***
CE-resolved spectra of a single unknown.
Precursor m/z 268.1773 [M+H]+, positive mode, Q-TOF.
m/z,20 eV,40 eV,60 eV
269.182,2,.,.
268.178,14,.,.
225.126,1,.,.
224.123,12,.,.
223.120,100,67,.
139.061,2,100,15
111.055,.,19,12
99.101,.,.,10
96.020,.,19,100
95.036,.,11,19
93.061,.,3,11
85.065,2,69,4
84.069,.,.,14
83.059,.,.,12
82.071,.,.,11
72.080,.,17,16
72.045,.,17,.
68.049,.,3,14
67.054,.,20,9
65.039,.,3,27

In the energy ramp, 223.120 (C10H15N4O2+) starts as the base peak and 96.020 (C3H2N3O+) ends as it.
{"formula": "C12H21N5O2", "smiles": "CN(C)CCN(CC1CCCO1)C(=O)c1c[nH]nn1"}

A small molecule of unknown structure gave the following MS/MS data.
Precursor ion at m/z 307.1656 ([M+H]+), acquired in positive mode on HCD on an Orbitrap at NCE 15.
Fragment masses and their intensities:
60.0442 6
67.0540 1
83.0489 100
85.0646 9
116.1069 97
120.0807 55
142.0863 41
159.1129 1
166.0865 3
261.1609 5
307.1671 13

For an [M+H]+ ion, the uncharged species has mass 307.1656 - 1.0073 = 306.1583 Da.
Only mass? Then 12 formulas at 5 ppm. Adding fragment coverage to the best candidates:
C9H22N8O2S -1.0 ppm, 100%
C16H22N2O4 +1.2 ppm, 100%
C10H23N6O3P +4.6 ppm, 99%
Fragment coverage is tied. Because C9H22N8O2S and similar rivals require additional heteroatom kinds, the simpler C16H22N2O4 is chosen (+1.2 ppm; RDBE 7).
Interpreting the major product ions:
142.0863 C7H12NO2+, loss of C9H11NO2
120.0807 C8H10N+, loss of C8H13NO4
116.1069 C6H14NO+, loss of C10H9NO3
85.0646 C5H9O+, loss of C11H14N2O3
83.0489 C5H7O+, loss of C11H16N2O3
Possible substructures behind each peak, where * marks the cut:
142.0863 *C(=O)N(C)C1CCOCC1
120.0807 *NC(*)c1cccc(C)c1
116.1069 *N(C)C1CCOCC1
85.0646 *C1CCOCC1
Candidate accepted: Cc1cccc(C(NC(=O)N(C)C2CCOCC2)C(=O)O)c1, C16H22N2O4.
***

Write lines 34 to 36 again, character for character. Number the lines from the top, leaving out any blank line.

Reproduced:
120.0807 55
142.0863 41
159.1129 1